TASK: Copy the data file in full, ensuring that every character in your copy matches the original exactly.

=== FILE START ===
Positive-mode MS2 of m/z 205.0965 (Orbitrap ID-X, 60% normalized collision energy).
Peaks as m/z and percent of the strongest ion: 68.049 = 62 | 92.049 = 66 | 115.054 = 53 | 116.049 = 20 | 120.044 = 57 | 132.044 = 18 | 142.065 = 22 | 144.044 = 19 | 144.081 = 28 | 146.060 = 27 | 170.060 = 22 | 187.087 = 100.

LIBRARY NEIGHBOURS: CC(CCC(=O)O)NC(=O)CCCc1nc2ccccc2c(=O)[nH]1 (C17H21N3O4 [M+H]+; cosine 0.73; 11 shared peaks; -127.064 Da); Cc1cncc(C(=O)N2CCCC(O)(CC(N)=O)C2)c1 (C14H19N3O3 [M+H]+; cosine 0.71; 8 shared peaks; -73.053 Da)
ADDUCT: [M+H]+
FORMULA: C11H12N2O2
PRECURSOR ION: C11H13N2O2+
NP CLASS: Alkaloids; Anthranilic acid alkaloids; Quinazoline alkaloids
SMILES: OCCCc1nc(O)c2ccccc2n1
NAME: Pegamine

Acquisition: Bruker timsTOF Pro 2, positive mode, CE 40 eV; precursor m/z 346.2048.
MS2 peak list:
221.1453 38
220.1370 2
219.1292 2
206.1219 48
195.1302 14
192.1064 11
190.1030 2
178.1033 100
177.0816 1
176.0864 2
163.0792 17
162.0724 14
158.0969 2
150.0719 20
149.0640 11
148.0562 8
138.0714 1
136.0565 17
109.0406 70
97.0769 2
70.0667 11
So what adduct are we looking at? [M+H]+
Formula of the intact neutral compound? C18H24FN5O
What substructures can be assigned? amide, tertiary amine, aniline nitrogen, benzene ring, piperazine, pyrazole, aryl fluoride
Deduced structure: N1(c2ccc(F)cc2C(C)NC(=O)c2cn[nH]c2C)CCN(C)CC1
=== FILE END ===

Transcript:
Positive-mode MS2 of m/z 205.0965 (Orbitrap ID-X, 60% normalized collision energy).
Peaks as m/z and percent of the strongest ion: 68.049 = 62 | 92.049 = 66 | 115.054 = 53 | 116.049 = 20 | 120.044 = 57 | 132.044 = 18 | 142.065 = 22 | 144.044 = 19 | 144.081 = 28 | 146.060 = 27 | 170.060 = 22 | 187.087 = 100.

LIBRARY NEIGHBOURS: CC(CCC(=O)O)NC(=O)CCCc1nc2ccccc2c(=O)[nH]1 (C17H21N3O4 [M+H]+; cosine 0.73; 11 shared peaks; -127.064 Da); Cc1cncc(C(=O)N2CCCC(O)(CC(N)=O)C2)c1 (C14H19N3O3 [M+H]+; cosine 0.71; 8 shared peaks; -73.053 Da)
ADDUCT: [M+H]+
FORMULA: C11H12N2O2
PRECURSOR ION: C11H13N2O2+
NP CLASS: Alkaloids; Anthranilic acid alkaloids; Quinazoline alkaloids
SMILES: OCCCc1nc(O)c2ccccc2n1
NAME: Pegamine

Acquisition: Bruker timsTOF Pro 2, positive mode, CE 40 eV; precursor m/z 346.2048.
MS2 peak list:
221.1453 38
220.1370 2
219.1292 2
206.1219 48
195.1302 14
192.1064 11
190.1030 2
178.1033 100
177.0816 1
176.0864 2
163.0792 17
162.0724 14
158.0969 2
150.0719 20
149.0640 11
148.0562 8
138.0714 1
136.0565 17
109.0406 70
97.0769 2
70.0667 11
So what adduct are we looking at? [M+H]+
Formula of the intact neutral compound? C18H24FN5O
What substructures can be assigned? amide, tertiary amine, aniline nitrogen, benzene ring, piperazine, pyrazole, aryl fluoride
Deduced structure: N1(c2ccc(F)cc2C(C)NC(=O)c2cn[nH]c2C)CCN(C)CC1